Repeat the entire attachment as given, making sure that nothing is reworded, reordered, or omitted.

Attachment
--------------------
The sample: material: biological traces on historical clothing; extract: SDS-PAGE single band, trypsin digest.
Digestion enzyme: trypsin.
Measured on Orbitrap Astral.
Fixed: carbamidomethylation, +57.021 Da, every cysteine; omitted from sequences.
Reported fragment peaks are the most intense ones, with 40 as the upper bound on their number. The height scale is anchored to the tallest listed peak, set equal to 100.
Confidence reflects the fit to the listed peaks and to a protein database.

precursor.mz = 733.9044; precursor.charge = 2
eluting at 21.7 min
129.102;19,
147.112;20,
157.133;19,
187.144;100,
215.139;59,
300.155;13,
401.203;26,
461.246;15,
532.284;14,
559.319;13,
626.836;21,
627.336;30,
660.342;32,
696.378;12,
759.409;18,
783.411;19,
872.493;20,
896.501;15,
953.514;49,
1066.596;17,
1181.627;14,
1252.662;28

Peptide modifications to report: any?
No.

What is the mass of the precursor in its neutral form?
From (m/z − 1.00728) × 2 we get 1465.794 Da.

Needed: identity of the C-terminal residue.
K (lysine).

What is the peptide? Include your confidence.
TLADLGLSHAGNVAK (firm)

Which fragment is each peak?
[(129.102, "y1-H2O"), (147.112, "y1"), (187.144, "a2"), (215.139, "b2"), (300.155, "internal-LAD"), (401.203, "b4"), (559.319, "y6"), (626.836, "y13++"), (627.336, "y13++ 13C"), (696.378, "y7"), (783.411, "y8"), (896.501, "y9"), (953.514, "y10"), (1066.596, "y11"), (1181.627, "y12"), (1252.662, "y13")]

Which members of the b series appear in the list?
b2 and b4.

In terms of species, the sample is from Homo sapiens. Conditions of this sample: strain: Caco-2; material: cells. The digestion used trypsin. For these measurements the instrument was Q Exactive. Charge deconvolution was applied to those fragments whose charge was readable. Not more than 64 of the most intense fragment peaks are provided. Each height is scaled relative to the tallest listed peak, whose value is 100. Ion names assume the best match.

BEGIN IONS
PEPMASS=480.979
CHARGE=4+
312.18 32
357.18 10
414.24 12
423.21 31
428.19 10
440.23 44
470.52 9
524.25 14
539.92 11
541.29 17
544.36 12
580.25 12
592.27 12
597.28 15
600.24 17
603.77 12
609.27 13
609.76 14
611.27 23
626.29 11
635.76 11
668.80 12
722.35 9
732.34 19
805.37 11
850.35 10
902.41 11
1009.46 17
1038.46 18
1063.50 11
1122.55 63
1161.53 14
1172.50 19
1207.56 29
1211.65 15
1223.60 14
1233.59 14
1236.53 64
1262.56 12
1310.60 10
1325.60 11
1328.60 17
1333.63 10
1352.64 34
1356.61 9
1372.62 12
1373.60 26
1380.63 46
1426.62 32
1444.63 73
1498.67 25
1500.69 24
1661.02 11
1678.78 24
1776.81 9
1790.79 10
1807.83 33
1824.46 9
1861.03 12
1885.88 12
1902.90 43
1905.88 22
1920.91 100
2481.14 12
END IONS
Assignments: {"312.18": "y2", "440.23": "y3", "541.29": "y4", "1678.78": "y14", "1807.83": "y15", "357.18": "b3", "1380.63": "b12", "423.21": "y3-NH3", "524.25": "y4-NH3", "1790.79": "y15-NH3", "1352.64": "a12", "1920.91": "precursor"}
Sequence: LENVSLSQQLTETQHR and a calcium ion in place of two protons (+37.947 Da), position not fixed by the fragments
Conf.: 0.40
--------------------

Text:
The sample: material: biological traces on historical clothing; extract: SDS-PAGE single band, trypsin digest.
Digestion enzyme: trypsin.
Measured on Orbitrap Astral.
Fixed: carbamidomethylation, +57.021 Da, every cysteine; omitted from sequences.
Reported fragment peaks are the most intense ones, with 40 as the upper bound on their number. The height scale is anchored to the tallest listed peak, set equal to 100.
Confidence reflects the fit to the listed peaks and to a protein database.

precursor.mz = 733.9044; precursor.charge = 2
eluting at 21.7 min
129.102;19,
147.112;20,
157.133;19,
187.144;100,
215.139;59,
300.155;13,
401.203;26,
461.246;15,
532.284;14,
559.319;13,
626.836;21,
627.336;30,
660.342;32,
696.378;12,
759.409;18,
783.411;19,
872.493;20,
896.501;15,
953.514;49,
1066.596;17,
1181.627;14,
1252.662;28

Peptide modifications to report: any?
No.

What is the mass of the precursor in its neutral form?
From (m/z − 1.00728) × 2 we get 1465.794 Da.

Needed: identity of the C-terminal residue.
K (lysine).

What is the peptide? Include your confidence.
TLADLGLSHAGNVAK (firm)

Which fragment is each peak?
[(129.102, "y1-H2O"), (147.112, "y1"), (187.144, "a2"), (215.139, "b2"), (300.155, "internal-LAD"), (401.203, "b4"), (559.319, "y6"), (626.836, "y13++"), (627.336, "y13++ 13C"), (696.378, "y7"), (783.411, "y8"), (896.501, "y9"), (953.514, "y10"), (1066.596, "y11"), (1181.627, "y12"), (1252.662, "y13")]

Which members of the b series appear in the list?
b2 and b4.

In terms of species, the sample is from Homo sapiens. Conditions of this sample: strain: Caco-2; material: cells. The digestion used trypsin. For these measurements the instrument was Q Exactive. Charge deconvolution was applied to those fragments whose charge was readable. Not more than 64 of the most intense fragment peaks are provided. Each height is scaled relative to the tallest listed peak, whose value is 100. Ion names assume the best match.

BEGIN IONS
PEPMASS=480.979
CHARGE=4+
312.18 32
357.18 10
414.24 12
423.21 31
428.19 10
440.23 44
470.52 9
524.25 14
539.92 11
541.29 17
544.36 12
580.25 12
592.27 12
597.28 15
600.24 17
603.77 12
609.27 13
609.76 14
611.27 23
626.29 11
635.76 11
668.80 12
722.35 9
732.34 19
805.37 11
850.35 10
902.41 11
1009.46 17
1038.46 18
1063.50 11
1122.55 63
1161.53 14
1172.50 19
1207.56 29
1211.65 15
1223.60 14
1233.59 14
1236.53 64
1262.56 12
1310.60 10
1325.60 11
1328.60 17
1333.63 10
1352.64 34
1356.61 9
1372.62 12
1373.60 26
1380.63 46
1426.62 32
1444.63 73
1498.67 25
1500.69 24
1661.02 11
1678.78 24
1776.81 9
1790.79 10
1807.83 33
1824.46 9
1861.03 12
1885.88 12
1902.90 43
1905.88 22
1920.91 100
2481.14 12
END IONS
Assignments: {"312.18": "y2", "440.23": "y3", "541.29": "y4", "1678.78": "y14", "1807.83": "y15", "357.18": "b3", "1380.63": "b12", "423.21": "y3-NH3", "524.25": "y4-NH3", "1790.79": "y15-NH3", "1352.64": "a12", "1920.91": "precursor"}
Sequence: LENVSLSQQLTETQHR and a calcium ion in place of two protons (+37.947 Da), position not fixed by the fragments
Conf.: 0.40